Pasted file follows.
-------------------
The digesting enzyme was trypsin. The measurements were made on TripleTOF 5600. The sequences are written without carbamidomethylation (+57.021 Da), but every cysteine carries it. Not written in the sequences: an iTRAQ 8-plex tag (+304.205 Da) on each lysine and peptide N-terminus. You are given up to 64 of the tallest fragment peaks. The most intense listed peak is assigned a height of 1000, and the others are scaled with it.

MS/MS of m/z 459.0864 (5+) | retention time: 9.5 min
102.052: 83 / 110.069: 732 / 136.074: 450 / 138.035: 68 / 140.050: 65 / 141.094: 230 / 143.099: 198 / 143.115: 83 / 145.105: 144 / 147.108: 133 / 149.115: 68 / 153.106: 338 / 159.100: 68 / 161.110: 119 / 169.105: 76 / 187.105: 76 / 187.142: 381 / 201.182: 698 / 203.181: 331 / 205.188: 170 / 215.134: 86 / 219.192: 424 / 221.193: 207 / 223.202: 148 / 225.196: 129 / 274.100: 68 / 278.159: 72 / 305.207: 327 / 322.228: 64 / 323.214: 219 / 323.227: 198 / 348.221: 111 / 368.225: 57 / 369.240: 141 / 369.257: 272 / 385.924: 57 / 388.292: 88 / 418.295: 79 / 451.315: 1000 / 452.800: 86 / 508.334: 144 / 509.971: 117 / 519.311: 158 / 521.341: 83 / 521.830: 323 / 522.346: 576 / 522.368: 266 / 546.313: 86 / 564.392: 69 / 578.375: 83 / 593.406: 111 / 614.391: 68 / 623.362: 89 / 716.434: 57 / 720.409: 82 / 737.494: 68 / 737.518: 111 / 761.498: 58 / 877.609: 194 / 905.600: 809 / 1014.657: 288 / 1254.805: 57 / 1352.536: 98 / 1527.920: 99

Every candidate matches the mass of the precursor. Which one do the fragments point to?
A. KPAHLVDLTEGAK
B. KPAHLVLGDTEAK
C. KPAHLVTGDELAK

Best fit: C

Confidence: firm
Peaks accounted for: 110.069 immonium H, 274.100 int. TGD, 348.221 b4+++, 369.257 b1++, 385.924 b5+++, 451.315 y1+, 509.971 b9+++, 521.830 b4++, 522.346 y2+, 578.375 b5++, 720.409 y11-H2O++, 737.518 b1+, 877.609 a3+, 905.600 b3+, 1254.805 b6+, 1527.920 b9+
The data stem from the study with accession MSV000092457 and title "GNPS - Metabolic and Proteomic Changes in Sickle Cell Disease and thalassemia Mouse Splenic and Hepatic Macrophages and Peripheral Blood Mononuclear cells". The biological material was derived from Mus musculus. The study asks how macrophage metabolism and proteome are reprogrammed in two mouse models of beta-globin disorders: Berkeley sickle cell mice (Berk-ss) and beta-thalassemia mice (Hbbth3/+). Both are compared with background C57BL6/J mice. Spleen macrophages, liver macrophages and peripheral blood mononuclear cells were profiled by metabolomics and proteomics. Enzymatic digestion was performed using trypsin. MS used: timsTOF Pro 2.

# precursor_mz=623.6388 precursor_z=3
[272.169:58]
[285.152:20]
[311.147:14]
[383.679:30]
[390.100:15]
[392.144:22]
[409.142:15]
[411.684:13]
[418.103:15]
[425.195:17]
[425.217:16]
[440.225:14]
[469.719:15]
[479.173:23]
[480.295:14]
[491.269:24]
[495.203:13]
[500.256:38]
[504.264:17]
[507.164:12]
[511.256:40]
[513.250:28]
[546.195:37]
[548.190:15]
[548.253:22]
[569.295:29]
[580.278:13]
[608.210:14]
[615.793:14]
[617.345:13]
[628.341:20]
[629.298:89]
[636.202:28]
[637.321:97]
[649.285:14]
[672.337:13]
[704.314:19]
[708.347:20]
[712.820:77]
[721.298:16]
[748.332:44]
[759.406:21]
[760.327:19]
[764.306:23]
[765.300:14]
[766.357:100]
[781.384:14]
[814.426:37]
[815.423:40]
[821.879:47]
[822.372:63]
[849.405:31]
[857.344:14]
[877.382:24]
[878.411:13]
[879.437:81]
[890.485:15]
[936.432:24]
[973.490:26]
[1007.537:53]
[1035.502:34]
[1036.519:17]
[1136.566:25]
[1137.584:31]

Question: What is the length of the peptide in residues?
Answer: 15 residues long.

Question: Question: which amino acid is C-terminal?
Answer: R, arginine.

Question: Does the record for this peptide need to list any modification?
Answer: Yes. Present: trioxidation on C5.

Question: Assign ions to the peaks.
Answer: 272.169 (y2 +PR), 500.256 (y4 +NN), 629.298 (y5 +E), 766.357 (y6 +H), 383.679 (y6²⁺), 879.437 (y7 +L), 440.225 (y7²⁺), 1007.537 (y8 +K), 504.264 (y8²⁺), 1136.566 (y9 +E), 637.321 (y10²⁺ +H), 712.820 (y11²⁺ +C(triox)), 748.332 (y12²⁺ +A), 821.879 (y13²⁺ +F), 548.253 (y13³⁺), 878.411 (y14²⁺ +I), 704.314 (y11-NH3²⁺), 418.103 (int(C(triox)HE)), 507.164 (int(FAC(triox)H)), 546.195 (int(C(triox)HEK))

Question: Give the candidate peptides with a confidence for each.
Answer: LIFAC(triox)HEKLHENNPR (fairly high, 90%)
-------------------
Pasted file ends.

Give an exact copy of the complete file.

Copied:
The digesting enzyme was trypsin. The measurements were made on TripleTOF 5600. The sequences are written without carbamidomethylation (+57.021 Da), but every cysteine carries it. Not written in the sequences: an iTRAQ 8-plex tag (+304.205 Da) on each lysine and peptide N-terminus. You are given up to 64 of the tallest fragment peaks. The most intense listed peak is assigned a height of 1000, and the others are scaled with it.

MS/MS of m/z 459.0864 (5+) | retention time: 9.5 min
102.052: 83 / 110.069: 732 / 136.074: 450 / 138.035: 68 / 140.050: 65 / 141.094: 230 / 143.099: 198 / 143.115: 83 / 145.105: 144 / 147.108: 133 / 149.115: 68 / 153.106: 338 / 159.100: 68 / 161.110: 119 / 169.105: 76 / 187.105: 76 / 187.142: 381 / 201.182: 698 / 203.181: 331 / 205.188: 170 / 215.134: 86 / 219.192: 424 / 221.193: 207 / 223.202: 148 / 225.196: 129 / 274.100: 68 / 278.159: 72 / 305.207: 327 / 322.228: 64 / 323.214: 219 / 323.227: 198 / 348.221: 111 / 368.225: 57 / 369.240: 141 / 369.257: 272 / 385.924: 57 / 388.292: 88 / 418.295: 79 / 451.315: 1000 / 452.800: 86 / 508.334: 144 / 509.971: 117 / 519.311: 158 / 521.341: 83 / 521.830: 323 / 522.346: 576 / 522.368: 266 / 546.313: 86 / 564.392: 69 / 578.375: 83 / 593.406: 111 / 614.391: 68 / 623.362: 89 / 716.434: 57 / 720.409: 82 / 737.494: 68 / 737.518: 111 / 761.498: 58 / 877.609: 194 / 905.600: 809 / 1014.657: 288 / 1254.805: 57 / 1352.536: 98 / 1527.920: 99

Every candidate matches the mass of the precursor. Which one do the fragments point to?
A. KPAHLVDLTEGAK
B. KPAHLVLGDTEAK
C. KPAHLVTGDELAK

Best fit: C

Confidence: firm
Peaks accounted for: 110.069 immonium H, 274.100 int. TGD, 348.221 b4+++, 369.257 b1++, 385.924 b5+++, 451.315 y1+, 509.971 b9+++, 521.830 b4++, 522.346 y2+, 578.375 b5++, 720.409 y11-H2O++, 737.518 b1+, 877.609 a3+, 905.600 b3+, 1254.805 b6+, 1527.920 b9+
The data stem from the study with accession MSV000092457 and title "GNPS - Metabolic and Proteomic Changes in Sickle Cell Disease and thalassemia Mouse Splenic and Hepatic Macrophages and Peripheral Blood Mononuclear cells". The biological material was derived from Mus musculus. The study asks how macrophage metabolism and proteome are reprogrammed in two mouse models of beta-globin disorders: Berkeley sickle cell mice (Berk-ss) and beta-thalassemia mice (Hbbth3/+). Both are compared with background C57BL6/J mice. Spleen macrophages, liver macrophages and peripheral blood mononuclear cells were profiled by metabolomics and proteomics. Enzymatic digestion was performed using trypsin. MS used: timsTOF Pro 2.

# precursor_mz=623.6388 precursor_z=3
[272.169:58]
[285.152:20]
[311.147:14]
[383.679:30]
[390.100:15]
[392.144:22]
[409.142:15]
[411.684:13]
[418.103:15]
[425.195:17]
[425.217:16]
[440.225:14]
[469.719:15]
[479.173:23]
[480.295:14]
[491.269:24]
[495.203:13]
[500.256:38]
[504.264:17]
[507.164:12]
[511.256:40]
[513.250:28]
[546.195:37]
[548.190:15]
[548.253:22]
[569.295:29]
[580.278:13]
[608.210:14]
[615.793:14]
[617.345:13]
[628.341:20]
[629.298:89]
[636.202:28]
[637.321:97]
[649.285:14]
[672.337:13]
[704.314:19]
[708.347:20]
[712.820:77]
[721.298:16]
[748.332:44]
[759.406:21]
[760.327:19]
[764.306:23]
[765.300:14]
[766.357:100]
[781.384:14]
[814.426:37]
[815.423:40]
[821.879:47]
[822.372:63]
[849.405:31]
[857.344:14]
[877.382:24]
[878.411:13]
[879.437:81]
[890.485:15]
[936.432:24]
[973.490:26]
[1007.537:53]
[1035.502:34]
[1036.519:17]
[1136.566:25]
[1137.584:31]

Question: What is the length of the peptide in residues?
Answer: 15 residues long.

Question: Question: which amino acid is C-terminal?
Answer: R, arginine.

Question: Does the record for this peptide need to list any modification?
Answer: Yes. Present: trioxidation on C5.

Question: Assign ions to the peaks.
Answer: 272.169 (y2 +PR), 500.256 (y4 +NN), 629.298 (y5 +E), 766.357 (y6 +H), 383.679 (y6²⁺), 879.437 (y7 +L), 440.225 (y7²⁺), 1007.537 (y8 +K), 504.264 (y8²⁺), 1136.566 (y9 +E), 637.321 (y10²⁺ +H), 712.820 (y11²⁺ +C(triox)), 748.332 (y12²⁺ +A), 821.879 (y13²⁺ +F), 548.253 (y13³⁺), 878.411 (y14²⁺ +I), 704.314 (y11-NH3²⁺), 418.103 (int(C(triox)HE)), 507.164 (int(FAC(triox)H)), 546.195 (int(C(triox)HEK))

Question: Give the candidate peptides with a confidence for each.
Answer: LIFAC(triox)HEKLHENNPR (fairly high, 90%)